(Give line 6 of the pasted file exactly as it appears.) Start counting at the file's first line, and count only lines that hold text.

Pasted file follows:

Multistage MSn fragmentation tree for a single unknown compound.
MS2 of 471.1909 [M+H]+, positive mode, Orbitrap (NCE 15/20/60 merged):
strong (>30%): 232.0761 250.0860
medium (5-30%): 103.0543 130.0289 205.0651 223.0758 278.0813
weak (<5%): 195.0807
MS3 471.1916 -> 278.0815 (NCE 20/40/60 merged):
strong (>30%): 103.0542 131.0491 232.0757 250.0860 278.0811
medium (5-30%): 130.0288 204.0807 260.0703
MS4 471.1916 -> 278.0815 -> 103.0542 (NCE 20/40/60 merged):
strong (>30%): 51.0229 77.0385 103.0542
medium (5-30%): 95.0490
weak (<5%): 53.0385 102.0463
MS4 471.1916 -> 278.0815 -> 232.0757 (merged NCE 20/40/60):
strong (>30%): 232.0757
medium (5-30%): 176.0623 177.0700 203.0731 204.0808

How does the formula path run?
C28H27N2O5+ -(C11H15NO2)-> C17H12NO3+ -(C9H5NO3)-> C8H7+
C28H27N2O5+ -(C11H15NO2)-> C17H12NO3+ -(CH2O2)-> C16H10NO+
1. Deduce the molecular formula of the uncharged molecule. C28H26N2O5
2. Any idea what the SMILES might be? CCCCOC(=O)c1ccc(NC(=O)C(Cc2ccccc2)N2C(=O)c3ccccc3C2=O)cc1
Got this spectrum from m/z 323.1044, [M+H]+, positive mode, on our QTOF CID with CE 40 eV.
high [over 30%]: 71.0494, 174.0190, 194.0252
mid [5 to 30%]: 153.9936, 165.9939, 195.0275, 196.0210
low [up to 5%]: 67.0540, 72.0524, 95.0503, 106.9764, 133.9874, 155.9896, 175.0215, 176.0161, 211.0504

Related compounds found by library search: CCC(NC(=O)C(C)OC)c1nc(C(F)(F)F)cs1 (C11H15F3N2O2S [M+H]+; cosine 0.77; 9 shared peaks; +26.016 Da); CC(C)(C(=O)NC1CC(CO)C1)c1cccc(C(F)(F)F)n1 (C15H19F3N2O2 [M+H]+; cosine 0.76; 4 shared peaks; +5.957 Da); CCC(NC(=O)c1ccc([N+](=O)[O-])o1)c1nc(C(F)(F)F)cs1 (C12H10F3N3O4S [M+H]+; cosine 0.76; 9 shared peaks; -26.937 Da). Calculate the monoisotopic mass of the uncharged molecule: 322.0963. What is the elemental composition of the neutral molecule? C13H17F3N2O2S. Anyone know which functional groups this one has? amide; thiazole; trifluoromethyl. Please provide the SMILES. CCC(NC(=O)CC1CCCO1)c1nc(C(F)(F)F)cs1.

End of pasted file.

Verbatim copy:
MS3 471.1916 -> 278.0815 (NCE 20/40/60 merged):